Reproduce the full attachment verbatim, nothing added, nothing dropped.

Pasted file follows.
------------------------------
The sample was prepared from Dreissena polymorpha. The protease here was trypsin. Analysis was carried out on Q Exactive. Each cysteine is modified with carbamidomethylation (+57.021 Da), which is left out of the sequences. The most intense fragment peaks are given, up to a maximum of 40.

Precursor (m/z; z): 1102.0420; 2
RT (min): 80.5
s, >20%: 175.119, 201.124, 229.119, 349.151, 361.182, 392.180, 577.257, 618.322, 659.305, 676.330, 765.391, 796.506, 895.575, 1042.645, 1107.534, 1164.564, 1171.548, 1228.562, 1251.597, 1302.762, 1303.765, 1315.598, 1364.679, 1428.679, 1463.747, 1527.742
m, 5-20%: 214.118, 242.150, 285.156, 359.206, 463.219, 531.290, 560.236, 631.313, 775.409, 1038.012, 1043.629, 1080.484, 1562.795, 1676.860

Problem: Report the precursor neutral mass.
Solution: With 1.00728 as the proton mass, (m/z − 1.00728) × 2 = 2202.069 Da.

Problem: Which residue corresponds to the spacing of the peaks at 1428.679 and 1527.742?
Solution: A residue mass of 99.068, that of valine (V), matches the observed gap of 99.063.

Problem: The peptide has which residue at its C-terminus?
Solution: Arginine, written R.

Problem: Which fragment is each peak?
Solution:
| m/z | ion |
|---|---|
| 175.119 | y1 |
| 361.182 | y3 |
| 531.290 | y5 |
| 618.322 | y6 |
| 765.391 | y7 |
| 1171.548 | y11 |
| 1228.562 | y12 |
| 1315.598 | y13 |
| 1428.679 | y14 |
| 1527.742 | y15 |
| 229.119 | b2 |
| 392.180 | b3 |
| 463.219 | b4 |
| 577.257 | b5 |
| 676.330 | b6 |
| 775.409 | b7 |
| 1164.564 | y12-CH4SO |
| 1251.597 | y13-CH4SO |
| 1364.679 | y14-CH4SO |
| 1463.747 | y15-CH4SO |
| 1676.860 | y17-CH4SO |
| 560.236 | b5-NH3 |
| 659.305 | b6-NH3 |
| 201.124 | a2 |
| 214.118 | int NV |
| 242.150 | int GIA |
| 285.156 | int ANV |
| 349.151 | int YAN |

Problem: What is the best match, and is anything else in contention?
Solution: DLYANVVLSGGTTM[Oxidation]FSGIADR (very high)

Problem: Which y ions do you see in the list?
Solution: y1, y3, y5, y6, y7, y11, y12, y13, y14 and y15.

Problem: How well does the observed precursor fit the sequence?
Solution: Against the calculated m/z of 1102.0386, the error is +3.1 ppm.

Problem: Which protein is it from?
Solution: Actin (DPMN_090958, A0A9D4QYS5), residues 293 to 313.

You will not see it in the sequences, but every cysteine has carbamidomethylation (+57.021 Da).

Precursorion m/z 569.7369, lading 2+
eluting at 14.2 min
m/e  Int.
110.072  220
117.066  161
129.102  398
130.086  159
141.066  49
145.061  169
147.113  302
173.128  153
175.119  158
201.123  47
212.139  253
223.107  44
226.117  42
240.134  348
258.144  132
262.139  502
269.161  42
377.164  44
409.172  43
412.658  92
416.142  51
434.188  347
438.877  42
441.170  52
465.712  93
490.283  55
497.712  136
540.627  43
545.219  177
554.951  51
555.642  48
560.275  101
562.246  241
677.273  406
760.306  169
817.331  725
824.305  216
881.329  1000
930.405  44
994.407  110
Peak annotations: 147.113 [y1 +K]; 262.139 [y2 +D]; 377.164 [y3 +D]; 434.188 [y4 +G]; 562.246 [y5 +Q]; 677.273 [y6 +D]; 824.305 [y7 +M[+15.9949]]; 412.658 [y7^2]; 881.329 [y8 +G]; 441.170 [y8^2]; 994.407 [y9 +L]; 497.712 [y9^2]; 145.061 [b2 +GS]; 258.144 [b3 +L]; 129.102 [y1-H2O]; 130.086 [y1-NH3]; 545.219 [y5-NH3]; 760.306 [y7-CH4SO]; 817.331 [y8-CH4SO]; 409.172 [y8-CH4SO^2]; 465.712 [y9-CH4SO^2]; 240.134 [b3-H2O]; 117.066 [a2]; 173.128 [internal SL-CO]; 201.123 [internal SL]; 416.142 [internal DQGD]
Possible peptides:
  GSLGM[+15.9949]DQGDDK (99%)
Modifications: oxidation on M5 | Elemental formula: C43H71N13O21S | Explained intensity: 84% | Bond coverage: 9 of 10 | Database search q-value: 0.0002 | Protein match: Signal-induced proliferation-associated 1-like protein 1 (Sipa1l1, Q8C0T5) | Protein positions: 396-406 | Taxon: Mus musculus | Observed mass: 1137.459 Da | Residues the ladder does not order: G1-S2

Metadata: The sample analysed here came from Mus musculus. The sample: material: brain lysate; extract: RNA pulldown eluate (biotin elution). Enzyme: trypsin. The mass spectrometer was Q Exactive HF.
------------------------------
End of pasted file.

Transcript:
The sample was prepared from Dreissena polymorpha. The protease here was trypsin. Analysis was carried out on Q Exactive. Each cysteine is modified with carbamidomethylation (+57.021 Da), which is left out of the sequences. The most intense fragment peaks are given, up to a maximum of 40.

Precursor (m/z; z): 1102.0420; 2
RT (min): 80.5
s, >20%: 175.119, 201.124, 229.119, 349.151, 361.182, 392.180, 577.257, 618.322, 659.305, 676.330, 765.391, 796.506, 895.575, 1042.645, 1107.534, 1164.564, 1171.548, 1228.562, 1251.597, 1302.762, 1303.765, 1315.598, 1364.679, 1428.679, 1463.747, 1527.742
m, 5-20%: 214.118, 242.150, 285.156, 359.206, 463.219, 531.290, 560.236, 631.313, 775.409, 1038.012, 1043.629, 1080.484, 1562.795, 1676.860

Problem: Report the precursor neutral mass.
Solution: With 1.00728 as the proton mass, (m/z − 1.00728) × 2 = 2202.069 Da.

Problem: Which residue corresponds to the spacing of the peaks at 1428.679 and 1527.742?
Solution: A residue mass of 99.068, that of valine (V), matches the observed gap of 99.063.

Problem: The peptide has which residue at its C-terminus?
Solution: Arginine, written R.

Problem: Which fragment is each peak?
Solution:
| m/z | ion |
|---|---|
| 175.119 | y1 |
| 361.182 | y3 |
| 531.290 | y5 |
| 618.322 | y6 |
| 765.391 | y7 |
| 1171.548 | y11 |
| 1228.562 | y12 |
| 1315.598 | y13 |
| 1428.679 | y14 |
| 1527.742 | y15 |
| 229.119 | b2 |
| 392.180 | b3 |
| 463.219 | b4 |
| 577.257 | b5 |
| 676.330 | b6 |
| 775.409 | b7 |
| 1164.564 | y12-CH4SO |
| 1251.597 | y13-CH4SO |
| 1364.679 | y14-CH4SO |
| 1463.747 | y15-CH4SO |
| 1676.860 | y17-CH4SO |
| 560.236 | b5-NH3 |
| 659.305 | b6-NH3 |
| 201.124 | a2 |
| 214.118 | int NV |
| 242.150 | int GIA |
| 285.156 | int ANV |
| 349.151 | int YAN |

Problem: What is the best match, and is anything else in contention?
Solution: DLYANVVLSGGTTM[Oxidation]FSGIADR (very high)

Problem: Which y ions do you see in the list?
Solution: y1, y3, y5, y6, y7, y11, y12, y13, y14 and y15.

Problem: How well does the observed precursor fit the sequence?
Solution: Against the calculated m/z of 1102.0386, the error is +3.1 ppm.

Problem: Which protein is it from?
Solution: Actin (DPMN_090958, A0A9D4QYS5), residues 293 to 313.

You will not see it in the sequences, but every cysteine has carbamidomethylation (+57.021 Da).

Precursorion m/z 569.7369, lading 2+
eluting at 14.2 min
m/e  Int.
110.072  220
117.066  161
129.102  398
130.086  159
141.066  49
145.061  169
147.113  302
173.128  153
175.119  158
201.123  47
212.139  253
223.107  44
226.117  42
240.134  348
258.144  132
262.139  502
269.161  42
377.164  44
409.172  43
412.658  92
416.142  51
434.188  347
438.877  42
441.170  52
465.712  93
490.283  55
497.712  136
540.627  43
545.219  177
554.951  51
555.642  48
560.275  101
562.246  241
677.273  406
760.306  169
817.331  725
824.305  216
881.329  1000
930.405  44
994.407  110
Peak annotations: 147.113 [y1 +K]; 262.139 [y2 +D]; 377.164 [y3 +D]; 434.188 [y4 +G]; 562.246 [y5 +Q]; 677.273 [y6 +D]; 824.305 [y7 +M[+15.9949]]; 412.658 [y7^2]; 881.329 [y8 +G]; 441.170 [y8^2]; 994.407 [y9 +L]; 497.712 [y9^2]; 145.061 [b2 +GS]; 258.144 [b3 +L]; 129.102 [y1-H2O]; 130.086 [y1-NH3]; 545.219 [y5-NH3]; 760.306 [y7-CH4SO]; 817.331 [y8-CH4SO]; 409.172 [y8-CH4SO^2]; 465.712 [y9-CH4SO^2]; 240.134 [b3-H2O]; 117.066 [a2]; 173.128 [internal SL-CO]; 201.123 [internal SL]; 416.142 [internal DQGD]
Possible peptides:
  GSLGM[+15.9949]DQGDDK (99%)
Modifications: oxidation on M5 | Elemental formula: C43H71N13O21S | Explained intensity: 84% | Bond coverage: 9 of 10 | Database search q-value: 0.0002 | Protein match: Signal-induced proliferation-associated 1-like protein 1 (Sipa1l1, Q8C0T5) | Protein positions: 396-406 | Taxon: Mus musculus | Observed mass: 1137.459 Da | Residues the ladder does not order: G1-S2

Metadata: The sample analysed here came from Mus musculus. The sample: material: brain lysate; extract: RNA pulldown eluate (biotin elution). Enzyme: trypsin. The mass spectrometer was Q Exactive HF.